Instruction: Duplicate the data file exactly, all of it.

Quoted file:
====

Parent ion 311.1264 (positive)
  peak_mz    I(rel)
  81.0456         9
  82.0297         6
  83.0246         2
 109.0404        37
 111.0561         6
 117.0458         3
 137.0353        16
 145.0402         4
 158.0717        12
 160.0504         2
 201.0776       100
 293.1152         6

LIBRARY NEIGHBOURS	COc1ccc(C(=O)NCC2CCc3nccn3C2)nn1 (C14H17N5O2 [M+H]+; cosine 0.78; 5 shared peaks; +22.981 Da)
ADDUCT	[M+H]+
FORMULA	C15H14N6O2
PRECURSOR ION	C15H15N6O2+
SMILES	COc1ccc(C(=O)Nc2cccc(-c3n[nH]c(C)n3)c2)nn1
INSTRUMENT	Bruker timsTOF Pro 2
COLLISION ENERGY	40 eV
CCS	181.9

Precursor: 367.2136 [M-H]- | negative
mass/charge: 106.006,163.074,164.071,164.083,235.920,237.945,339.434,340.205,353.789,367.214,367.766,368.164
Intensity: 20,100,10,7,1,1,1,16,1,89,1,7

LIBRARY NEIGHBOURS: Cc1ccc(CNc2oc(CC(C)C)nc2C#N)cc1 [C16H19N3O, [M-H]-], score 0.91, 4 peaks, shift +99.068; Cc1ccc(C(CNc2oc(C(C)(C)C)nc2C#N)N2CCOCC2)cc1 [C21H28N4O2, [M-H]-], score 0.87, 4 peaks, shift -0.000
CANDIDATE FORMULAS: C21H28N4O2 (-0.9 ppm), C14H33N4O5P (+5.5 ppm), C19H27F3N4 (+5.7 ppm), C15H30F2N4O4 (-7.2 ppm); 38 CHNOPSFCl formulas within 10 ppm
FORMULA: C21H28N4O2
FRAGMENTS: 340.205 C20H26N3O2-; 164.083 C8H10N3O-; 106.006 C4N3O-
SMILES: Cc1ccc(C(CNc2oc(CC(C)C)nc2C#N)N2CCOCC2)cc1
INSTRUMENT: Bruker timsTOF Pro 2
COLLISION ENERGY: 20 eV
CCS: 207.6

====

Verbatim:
Parent ion 311.1264 (positive)
  peak_mz    I(rel)
  81.0456         9
  82.0297         6
  83.0246         2
 109.0404        37
 111.0561         6
 117.0458         3
 137.0353        16
 145.0402         4
 158.0717        12
 160.0504         2
 201.0776       100
 293.1152         6

LIBRARY NEIGHBOURS	COc1ccc(C(=O)NCC2CCc3nccn3C2)nn1 (C14H17N5O2 [M+H]+; cosine 0.78; 5 shared peaks; +22.981 Da)
ADDUCT	[M+H]+
FORMULA	C15H14N6O2
PRECURSOR ION	C15H15N6O2+
SMILES	COc1ccc(C(=O)Nc2cccc(-c3n[nH]c(C)n3)c2)nn1
INSTRUMENT	Bruker timsTOF Pro 2
COLLISION ENERGY	40 eV
CCS	181.9

Precursor: 367.2136 [M-H]- | negative
mass/charge: 106.006,163.074,164.071,164.083,235.920,237.945,339.434,340.205,353.789,367.214,367.766,368.164
Intensity: 20,100,10,7,1,1,1,16,1,89,1,7

LIBRARY NEIGHBOURS: Cc1ccc(CNc2oc(CC(C)C)nc2C#N)cc1 [C16H19N3O, [M-H]-], score 0.91, 4 peaks, shift +99.068; Cc1ccc(C(CNc2oc(C(C)(C)C)nc2C#N)N2CCOCC2)cc1 [C21H28N4O2, [M-H]-], score 0.87, 4 peaks, shift -0.000
CANDIDATE FORMULAS: C21H28N4O2 (-0.9 ppm), C14H33N4O5P (+5.5 ppm), C19H27F3N4 (+5.7 ppm), C15H30F2N4O4 (-7.2 ppm); 38 CHNOPSFCl formulas within 10 ppm
FORMULA: C21H28N4O2
FRAGMENTS: 340.205 C20H26N3O2-; 164.083 C8H10N3O-; 106.006 C4N3O-
SMILES: Cc1ccc(C(CNc2oc(CC(C)C)nc2C#N)N2CCOCC2)cc1
INSTRUMENT: Bruker timsTOF Pro 2
COLLISION ENERGY: 20 eV
CCS: 207.6